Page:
Don’t you just hate it when you have an epiphany? They’re so inconvenient.
If you’re a UK resident above a certain age, you can’t fail to be aware of John Peel and his legacy as probably the most important DJ and champion of new music this country has produced. When he passed away seven years ago it felt like the nation had to stop to take in the news, which is why he’s currently trending on Twitter, not just in the UK but worldwide. Mention Peel’s name and it won’t be long before people start talking about their favourite obscure bands or the rituals of music, compiling mix tapes or listening to pirate radio under the bedcovers.
But that’s my epiphany. I don’t have stories like that.
Sure, I listened to radio in bed, but it was the late night phone-in on a local commercial station. I like music, don’t get me wrong, but I’m not a fan. I never played records backwards to listen to hidden messages. I never sneaked into a rock club to have my mind blown by some crazed frontman. I can’t remember what albums most of my favourite songs appear on. I’ve been to some great gigs, but giving my cash to U2, REM and the Foo Fighters isn’t exactly supporting obscure acts.
I guess I’m just not proactive enough, which probably won’t surprise anyone. The music I like seems to find me somehow, either through a soundtrack or a throwaway comment on a message board or an interesting article on a blog somewhere. I hate the concept of The X-Factor, it being human bear-baiting in the service of turning art into a throwaway commodity, but I’m not exactly fighting the power. I downloaded Rage Against The Machine a couple of Christmases ago, but that was ever so slightly hypocritical of me.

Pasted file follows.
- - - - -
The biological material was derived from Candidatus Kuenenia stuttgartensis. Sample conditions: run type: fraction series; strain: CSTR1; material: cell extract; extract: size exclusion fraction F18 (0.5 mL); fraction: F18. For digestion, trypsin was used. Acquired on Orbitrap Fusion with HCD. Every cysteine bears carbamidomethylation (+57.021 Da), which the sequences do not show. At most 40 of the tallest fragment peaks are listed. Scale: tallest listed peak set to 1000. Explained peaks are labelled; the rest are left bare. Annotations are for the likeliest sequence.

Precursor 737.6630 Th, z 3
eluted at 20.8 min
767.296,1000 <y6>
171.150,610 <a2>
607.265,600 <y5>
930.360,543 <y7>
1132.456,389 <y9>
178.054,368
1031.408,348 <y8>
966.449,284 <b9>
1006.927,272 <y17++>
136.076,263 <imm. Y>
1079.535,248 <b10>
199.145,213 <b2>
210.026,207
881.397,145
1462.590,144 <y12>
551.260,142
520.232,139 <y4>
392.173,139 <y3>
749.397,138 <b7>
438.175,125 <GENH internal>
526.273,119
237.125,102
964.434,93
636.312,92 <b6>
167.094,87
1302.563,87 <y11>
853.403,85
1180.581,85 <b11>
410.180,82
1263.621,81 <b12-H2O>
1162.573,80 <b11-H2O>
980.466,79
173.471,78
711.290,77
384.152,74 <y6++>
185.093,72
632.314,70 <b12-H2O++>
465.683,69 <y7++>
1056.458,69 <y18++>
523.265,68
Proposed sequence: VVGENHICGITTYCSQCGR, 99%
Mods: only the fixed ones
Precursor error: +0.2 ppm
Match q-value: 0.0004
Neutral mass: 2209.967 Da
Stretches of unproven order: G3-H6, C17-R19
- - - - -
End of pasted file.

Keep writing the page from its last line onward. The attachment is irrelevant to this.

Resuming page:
Reading this back, I sound almost guilt-ridden – I’m not. Music is a big concept, and we all take different things from it. I like music that tells a story, and in that sense I’m more interested in lyrics than chord progressions. I’ve blogged about why Thunder Road is my favourite song, and it’s mainly about the story, the evocative imagery, the links to a mythic American landscape. My favourite poem is my favourite poem simply because the Waterboys turned it into a song. I gained a new appreciation for ‘Jerusalem’ because Billy Bragg emphasised its radical roots, while Grandaddy’s The Group Who Couldn’t Say pretty much nails the stagnation of 21st century cubicle dwelling.
For me, music is a soundtrack, a tapestry, a way of enhancing and weaving a story. (I’m also a Christian, and so music has an important role to play as worship – a significant chunk of the Bible is, after all, made up of songs, and while I’ve just said how I’m more of a lyrics man, there’s a part of me that wishes we could hear the original music that David played when he confidently walked through the valley of death, when he felt abandoned by God. I guess that’s another example of music helping us to express something that often feels, well, inexpressible.)
And yet doesn’t that speak of the importance of discovering new music, new ways of expressing life? That’s where I think I’m missing out. I mean, just because I love Terry Pratchett’s books, doesn’t mean I’d ignore Neil Gaiman, yet I’m content to have that limiting attitude when it comes to music. It feels wrong, and all the fond memories of Peel that are appearing across the internet are just reminding me of my musical poverty. Maybe I should take the hint.
So I guess this becomes a question – what’s your favourite obscure song? And, perhaps as importantly, where did you first hear it?